As a military member for 32 years, I moved every 1-2 years. I was constantly trying to find a mechanic who was competent and wouldn’t try and rip me off. Owning five cars with the newest being a 2012 model, I’m often at an automotive repair shop for either a service or vehicle repair. How do I know where to go? Sometimes I use word of mouth, trusting the word and experience of others. However, how do I know those who are making the recommendation aren’t getting ripped off? At the end of the day, I look for Automotive Service Excellence (ASE) Certified mechanics. Why? Because I worked with mechanics in the Army and those who were certified by ASE knew their stuff! Those who worked on Army vehicles without their certification were under the supervision of those who had their certification. Why? Because the certified mechanic met an objective criteria, a standard. Why wouldn’t I want certification in the information sharing business? If I am new to the cybersecurity information sharing community, should I trust someone just because they say they are good at what they do? Should I trust an ISAC or an ISAO just because someone else does? How do I know those who are part of a particular ISAC or ISAO know what they are receiving is of any value? Trust comes from experience, but it can also be bolstered by third parties who verify a set criteria is met, called a standard. Should we simply trust people and entities just because they say to? Maybe. Heck, I’m a great guy. Just ask me.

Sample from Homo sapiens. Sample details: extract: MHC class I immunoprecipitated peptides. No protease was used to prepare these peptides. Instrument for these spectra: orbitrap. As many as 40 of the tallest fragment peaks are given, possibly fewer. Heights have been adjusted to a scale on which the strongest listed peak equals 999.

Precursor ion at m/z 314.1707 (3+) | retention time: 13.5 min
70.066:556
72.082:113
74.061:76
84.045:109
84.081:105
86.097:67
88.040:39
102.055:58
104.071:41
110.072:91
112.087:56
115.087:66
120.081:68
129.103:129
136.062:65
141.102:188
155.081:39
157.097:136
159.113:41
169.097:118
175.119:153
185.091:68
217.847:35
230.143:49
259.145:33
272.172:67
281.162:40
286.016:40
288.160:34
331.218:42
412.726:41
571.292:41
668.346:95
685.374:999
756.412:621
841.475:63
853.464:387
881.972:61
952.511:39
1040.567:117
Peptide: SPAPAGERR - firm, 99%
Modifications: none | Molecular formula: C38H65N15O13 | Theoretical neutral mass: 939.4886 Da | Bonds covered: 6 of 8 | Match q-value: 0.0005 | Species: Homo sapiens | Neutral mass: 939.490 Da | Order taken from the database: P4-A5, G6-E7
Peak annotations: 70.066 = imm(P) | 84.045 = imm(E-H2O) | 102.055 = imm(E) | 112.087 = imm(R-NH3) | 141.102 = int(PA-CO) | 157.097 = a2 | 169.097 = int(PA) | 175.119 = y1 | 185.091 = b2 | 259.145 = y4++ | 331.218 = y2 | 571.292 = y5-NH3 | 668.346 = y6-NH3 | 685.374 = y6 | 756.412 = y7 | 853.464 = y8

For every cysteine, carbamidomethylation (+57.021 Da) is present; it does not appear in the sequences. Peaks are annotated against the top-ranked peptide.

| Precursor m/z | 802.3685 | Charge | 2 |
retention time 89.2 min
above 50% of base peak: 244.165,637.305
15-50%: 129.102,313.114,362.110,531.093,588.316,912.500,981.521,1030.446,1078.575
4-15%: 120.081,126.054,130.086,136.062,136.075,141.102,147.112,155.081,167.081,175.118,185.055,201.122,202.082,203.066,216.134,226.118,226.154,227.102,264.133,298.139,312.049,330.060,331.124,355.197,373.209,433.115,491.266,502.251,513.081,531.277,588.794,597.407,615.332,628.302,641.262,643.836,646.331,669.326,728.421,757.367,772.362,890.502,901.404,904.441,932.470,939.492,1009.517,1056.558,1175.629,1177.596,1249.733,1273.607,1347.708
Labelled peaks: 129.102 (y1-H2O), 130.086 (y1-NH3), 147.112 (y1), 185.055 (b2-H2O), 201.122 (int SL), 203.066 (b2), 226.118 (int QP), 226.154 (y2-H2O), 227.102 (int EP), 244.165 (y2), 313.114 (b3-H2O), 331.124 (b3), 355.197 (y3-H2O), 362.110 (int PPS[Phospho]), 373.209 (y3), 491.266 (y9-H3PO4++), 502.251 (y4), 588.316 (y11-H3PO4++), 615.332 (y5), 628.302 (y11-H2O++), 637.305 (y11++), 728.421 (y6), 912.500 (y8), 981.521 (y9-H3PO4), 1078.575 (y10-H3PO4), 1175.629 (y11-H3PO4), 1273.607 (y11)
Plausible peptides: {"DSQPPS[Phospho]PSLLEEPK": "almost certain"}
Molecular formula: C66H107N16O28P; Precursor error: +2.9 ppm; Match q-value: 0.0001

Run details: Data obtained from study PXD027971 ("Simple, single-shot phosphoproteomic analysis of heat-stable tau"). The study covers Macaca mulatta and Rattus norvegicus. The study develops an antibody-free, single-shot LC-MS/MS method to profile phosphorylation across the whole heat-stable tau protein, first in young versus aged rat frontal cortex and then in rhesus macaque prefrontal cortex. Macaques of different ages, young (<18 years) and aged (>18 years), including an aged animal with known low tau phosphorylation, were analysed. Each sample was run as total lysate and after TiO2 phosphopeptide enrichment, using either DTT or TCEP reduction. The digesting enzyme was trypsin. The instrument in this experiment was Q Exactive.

Colonel (RET) Allen Shreffler
LMI, Senior Cybersecurity Consultant